North Korea will not release imprisoned American missionary Kenneth Bae until he finishes his sentence of 15 years hard labor, according to a rare interview with a Pyongyang diplomat.
Bae was leading a tour group in the secretive state in Nov. 2012 when he was arrested and jailed for so-called anti-government acts.
North Korea's ambassador to the United Kingdom, Hyun Hak-bong, told Sky News on Thursday that Bae was being treated well but suggested that he would not be pardoned before his sentence was complete.
"I cannot interfere into the legal system," Hyun said. "When the judgement is done, then it is done.
"Sometimes there's occasions for a pardon but I don't know and I cannot predict that Kenneth Bae will be pardoned or not. He should finish his term – that is all – according to crimes against DPR [Democratic People's Republic of] Korea."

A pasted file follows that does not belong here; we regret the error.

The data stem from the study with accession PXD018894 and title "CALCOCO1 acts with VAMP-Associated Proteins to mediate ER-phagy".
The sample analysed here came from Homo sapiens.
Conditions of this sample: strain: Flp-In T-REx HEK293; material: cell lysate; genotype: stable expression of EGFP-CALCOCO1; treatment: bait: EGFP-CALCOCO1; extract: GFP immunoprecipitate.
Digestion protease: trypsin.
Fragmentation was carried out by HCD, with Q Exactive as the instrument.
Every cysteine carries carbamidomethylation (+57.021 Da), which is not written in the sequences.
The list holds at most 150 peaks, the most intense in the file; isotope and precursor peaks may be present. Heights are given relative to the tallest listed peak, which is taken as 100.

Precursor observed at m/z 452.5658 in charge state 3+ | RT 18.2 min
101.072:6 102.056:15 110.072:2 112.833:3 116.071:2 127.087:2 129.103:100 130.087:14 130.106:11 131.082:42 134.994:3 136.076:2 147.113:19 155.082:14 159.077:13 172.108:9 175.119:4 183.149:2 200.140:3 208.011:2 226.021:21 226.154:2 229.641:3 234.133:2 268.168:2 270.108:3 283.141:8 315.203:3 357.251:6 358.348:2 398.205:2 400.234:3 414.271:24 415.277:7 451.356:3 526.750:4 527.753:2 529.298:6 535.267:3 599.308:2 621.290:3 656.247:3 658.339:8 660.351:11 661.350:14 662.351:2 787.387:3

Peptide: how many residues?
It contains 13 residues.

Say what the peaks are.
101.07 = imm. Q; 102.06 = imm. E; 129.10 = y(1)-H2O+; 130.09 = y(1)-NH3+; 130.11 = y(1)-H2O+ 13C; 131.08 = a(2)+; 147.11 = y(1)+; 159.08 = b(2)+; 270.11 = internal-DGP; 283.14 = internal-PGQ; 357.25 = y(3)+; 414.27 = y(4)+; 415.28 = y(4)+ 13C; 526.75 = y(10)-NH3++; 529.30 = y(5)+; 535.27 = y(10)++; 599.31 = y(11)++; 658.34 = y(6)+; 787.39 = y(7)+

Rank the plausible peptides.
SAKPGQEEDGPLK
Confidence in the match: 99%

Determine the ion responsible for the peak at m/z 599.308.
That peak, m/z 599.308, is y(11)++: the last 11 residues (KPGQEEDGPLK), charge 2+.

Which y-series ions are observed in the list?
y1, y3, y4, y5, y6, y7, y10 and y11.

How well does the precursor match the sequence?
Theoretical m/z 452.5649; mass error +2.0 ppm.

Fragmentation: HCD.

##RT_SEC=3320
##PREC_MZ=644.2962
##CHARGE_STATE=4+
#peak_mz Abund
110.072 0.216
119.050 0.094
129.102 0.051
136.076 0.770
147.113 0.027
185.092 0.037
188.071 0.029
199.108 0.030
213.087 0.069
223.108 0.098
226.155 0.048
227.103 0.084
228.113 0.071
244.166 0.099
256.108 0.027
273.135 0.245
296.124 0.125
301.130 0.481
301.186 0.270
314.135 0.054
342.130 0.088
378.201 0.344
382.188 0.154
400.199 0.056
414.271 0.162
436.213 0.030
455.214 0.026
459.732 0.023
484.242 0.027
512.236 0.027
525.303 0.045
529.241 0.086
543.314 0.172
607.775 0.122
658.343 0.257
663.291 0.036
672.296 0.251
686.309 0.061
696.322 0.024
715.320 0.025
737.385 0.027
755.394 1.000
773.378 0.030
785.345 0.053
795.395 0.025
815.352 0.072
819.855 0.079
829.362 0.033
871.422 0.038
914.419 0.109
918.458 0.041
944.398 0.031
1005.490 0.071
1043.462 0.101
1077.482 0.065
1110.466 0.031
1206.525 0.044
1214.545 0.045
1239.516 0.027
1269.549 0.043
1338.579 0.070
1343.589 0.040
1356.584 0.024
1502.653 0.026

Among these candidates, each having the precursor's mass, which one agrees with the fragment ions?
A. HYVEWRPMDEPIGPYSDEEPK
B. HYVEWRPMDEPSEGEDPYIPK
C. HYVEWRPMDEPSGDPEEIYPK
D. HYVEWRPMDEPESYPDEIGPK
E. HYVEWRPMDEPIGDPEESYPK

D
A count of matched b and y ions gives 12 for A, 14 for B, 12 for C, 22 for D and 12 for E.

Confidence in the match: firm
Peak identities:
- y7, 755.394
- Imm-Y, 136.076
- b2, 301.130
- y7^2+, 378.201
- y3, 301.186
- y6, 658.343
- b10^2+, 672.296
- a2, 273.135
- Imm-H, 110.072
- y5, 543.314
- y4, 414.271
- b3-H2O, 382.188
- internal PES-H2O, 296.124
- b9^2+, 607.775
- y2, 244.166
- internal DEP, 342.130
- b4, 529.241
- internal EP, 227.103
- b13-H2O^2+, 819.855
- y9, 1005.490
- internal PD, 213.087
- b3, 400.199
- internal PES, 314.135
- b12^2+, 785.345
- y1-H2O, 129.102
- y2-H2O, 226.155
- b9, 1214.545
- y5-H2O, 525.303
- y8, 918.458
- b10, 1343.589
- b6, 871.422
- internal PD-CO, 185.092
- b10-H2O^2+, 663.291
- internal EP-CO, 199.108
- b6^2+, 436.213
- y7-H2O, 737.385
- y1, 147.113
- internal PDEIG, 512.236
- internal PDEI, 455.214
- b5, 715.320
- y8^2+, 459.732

Bae was moved to a hospital last summer after his health deteriorated. Hyun denied Bae was being kept in a labor camp, despite describing his sentence as "hard labor," and said he had been given access to medicine.
Hyun went further, denying the existence of labor camps in North Korea altogether. This contradicts considerable evidence by human rights groups that hundreds of thousands of people are being made to work in inhumane conditions in these camps.
Bae held a press conference under guard earlier this month in which he appealed to the United States government to do more for his release.
Hyun said this press conference was called at Bae’s request and that if the media and the United States continued to spread "misinformation" it would make the detention "more difficult."
His appearance came weeks after North Korea freed 85-year-old Merrill Newman, an elderly American veteran who had been held for weeks for alleged crimes during the 1950-53 Korean War.
Basketball star Dennis Rodman apologized for comments during his latest trip to Pyongyang suggesting that Bae’s detention was his own fault.